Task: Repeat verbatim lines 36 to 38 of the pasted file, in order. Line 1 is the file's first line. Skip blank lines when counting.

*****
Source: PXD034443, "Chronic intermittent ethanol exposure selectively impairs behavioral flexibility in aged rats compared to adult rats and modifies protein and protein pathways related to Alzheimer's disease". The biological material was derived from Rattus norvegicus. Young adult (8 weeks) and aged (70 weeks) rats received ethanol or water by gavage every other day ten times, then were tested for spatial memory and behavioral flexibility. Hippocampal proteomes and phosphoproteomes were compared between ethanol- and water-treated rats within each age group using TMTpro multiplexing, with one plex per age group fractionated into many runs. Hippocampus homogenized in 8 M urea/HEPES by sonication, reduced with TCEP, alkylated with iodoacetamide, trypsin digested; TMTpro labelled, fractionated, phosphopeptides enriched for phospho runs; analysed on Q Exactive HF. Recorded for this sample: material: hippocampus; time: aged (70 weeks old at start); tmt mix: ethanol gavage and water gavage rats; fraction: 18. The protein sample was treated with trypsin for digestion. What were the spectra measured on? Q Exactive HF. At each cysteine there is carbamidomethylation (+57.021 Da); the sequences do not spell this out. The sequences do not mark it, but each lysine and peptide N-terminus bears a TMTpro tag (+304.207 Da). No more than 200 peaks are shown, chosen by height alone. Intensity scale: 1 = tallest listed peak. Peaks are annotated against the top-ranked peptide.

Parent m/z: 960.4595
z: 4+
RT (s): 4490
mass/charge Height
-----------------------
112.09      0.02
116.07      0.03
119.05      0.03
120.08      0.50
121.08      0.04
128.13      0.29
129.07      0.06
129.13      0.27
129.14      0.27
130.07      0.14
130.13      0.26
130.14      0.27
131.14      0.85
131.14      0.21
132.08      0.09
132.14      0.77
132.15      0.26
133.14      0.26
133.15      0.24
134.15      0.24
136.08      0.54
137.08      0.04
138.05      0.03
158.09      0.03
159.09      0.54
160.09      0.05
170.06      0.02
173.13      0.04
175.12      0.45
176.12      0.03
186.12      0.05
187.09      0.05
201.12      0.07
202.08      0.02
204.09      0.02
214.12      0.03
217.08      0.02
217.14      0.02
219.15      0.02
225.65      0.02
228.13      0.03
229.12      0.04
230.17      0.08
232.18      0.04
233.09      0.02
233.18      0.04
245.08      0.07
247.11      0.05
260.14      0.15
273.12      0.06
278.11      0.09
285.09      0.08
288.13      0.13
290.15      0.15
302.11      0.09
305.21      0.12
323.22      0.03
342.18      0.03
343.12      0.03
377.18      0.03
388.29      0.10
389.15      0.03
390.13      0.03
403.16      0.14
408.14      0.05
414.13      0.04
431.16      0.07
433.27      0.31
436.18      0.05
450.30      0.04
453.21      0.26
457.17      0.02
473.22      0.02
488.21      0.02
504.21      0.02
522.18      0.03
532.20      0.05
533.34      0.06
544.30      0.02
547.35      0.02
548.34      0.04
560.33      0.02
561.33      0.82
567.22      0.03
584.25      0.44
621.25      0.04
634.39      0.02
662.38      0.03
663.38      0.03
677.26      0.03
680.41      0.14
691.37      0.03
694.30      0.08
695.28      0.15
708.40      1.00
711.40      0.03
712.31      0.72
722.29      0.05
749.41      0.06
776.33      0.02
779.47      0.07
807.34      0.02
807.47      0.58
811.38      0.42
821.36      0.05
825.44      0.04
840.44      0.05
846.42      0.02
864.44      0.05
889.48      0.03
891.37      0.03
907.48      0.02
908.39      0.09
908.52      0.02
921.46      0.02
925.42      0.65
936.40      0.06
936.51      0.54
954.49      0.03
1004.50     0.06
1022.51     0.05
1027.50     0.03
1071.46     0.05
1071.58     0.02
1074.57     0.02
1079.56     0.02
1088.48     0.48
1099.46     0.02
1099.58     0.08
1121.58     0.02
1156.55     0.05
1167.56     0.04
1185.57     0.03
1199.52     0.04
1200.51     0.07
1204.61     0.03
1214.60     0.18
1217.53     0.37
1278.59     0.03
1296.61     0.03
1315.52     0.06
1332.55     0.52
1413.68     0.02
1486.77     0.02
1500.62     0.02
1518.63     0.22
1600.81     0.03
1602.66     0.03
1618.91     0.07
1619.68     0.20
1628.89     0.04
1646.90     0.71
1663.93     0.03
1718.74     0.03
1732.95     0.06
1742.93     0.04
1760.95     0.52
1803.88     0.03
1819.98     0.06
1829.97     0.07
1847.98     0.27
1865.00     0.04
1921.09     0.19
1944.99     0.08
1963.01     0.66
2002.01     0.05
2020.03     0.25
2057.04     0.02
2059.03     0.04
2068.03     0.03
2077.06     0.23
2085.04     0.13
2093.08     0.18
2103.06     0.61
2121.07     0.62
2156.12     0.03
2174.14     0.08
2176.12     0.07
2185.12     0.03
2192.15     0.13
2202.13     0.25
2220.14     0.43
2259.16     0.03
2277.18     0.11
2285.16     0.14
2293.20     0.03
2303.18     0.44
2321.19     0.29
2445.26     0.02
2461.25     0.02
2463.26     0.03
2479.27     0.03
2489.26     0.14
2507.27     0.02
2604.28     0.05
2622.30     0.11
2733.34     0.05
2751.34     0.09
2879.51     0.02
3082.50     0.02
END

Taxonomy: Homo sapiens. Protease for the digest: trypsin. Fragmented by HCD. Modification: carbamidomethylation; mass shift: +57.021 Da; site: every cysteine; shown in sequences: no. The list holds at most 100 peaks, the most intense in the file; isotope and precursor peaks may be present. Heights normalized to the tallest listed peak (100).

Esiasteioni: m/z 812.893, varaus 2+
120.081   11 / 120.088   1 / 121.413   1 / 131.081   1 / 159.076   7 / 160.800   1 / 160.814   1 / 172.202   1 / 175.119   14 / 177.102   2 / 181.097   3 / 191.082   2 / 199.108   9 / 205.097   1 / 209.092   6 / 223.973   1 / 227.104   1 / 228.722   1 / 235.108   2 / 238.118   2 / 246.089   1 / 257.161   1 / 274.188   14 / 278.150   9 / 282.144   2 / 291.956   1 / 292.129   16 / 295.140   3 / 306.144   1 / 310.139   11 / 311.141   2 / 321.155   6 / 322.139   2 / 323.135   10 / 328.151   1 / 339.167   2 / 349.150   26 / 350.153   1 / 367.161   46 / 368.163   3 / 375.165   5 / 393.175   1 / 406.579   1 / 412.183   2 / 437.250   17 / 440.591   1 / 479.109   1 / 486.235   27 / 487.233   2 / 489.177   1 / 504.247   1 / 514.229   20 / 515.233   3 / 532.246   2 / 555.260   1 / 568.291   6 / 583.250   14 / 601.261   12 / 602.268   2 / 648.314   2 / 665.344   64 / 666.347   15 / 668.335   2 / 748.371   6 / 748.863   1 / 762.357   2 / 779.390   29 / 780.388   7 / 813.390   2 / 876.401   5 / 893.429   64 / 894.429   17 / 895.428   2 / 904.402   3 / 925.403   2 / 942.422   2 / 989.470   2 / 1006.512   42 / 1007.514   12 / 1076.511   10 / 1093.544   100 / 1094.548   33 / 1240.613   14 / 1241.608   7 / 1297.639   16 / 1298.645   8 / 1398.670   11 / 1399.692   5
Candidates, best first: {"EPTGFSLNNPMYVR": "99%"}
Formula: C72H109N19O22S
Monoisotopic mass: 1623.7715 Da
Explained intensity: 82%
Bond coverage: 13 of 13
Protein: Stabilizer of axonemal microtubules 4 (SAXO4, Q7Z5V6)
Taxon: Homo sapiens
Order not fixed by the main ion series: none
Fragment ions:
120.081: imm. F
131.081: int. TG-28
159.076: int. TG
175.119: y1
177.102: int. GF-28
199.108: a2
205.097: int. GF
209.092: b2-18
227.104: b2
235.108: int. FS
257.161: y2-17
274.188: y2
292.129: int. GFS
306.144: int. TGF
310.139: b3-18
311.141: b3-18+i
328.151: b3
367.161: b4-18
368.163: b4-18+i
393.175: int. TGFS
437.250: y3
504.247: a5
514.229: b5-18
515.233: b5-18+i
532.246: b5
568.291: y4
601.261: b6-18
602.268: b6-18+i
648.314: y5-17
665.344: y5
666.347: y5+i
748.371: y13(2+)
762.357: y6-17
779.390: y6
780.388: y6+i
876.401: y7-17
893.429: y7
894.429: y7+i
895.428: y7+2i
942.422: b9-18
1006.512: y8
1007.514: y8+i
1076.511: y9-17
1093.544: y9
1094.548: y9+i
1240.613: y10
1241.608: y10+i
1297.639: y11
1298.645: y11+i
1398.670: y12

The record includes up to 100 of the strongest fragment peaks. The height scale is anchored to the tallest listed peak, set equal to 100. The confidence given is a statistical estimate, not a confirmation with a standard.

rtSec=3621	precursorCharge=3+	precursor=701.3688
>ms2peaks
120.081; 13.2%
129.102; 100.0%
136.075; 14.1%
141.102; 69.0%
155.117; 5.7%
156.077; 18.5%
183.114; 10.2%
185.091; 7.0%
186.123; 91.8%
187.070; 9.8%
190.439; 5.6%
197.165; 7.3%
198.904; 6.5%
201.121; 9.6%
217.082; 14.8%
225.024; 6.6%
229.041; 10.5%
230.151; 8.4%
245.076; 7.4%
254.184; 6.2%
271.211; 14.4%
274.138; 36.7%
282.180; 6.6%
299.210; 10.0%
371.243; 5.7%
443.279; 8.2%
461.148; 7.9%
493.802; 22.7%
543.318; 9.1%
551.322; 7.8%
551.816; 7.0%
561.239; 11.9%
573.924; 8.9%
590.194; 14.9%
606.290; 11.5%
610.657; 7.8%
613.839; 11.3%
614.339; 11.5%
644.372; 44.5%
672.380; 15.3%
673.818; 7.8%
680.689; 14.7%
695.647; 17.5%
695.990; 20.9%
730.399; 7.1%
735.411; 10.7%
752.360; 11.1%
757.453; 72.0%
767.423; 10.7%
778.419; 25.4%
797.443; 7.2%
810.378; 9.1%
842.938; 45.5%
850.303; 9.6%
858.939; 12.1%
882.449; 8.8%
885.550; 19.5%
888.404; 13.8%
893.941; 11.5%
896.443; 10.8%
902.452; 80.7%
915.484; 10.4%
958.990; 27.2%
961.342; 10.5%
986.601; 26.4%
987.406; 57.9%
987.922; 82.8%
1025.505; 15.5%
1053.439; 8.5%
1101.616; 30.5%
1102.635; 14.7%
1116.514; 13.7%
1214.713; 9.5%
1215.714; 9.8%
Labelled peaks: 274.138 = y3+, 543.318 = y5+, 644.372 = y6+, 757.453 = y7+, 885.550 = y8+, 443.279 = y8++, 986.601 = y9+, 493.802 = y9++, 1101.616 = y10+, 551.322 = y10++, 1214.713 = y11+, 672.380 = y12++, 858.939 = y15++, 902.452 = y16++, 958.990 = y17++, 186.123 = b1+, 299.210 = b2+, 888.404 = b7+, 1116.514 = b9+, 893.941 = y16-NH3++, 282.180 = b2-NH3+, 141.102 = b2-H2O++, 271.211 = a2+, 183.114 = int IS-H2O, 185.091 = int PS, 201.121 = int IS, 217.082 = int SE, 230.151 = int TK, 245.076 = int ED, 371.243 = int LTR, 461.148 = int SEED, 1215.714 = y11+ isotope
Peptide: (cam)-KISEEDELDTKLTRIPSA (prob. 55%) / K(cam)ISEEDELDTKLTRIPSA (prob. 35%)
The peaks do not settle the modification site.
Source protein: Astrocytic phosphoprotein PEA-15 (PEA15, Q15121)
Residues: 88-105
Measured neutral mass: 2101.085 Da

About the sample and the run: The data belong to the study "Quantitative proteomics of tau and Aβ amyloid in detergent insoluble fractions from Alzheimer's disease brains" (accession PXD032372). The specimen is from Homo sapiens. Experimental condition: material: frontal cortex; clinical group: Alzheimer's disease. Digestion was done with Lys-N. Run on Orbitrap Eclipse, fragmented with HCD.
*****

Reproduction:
176.12      0.03
186.12      0.05
187.09      0.05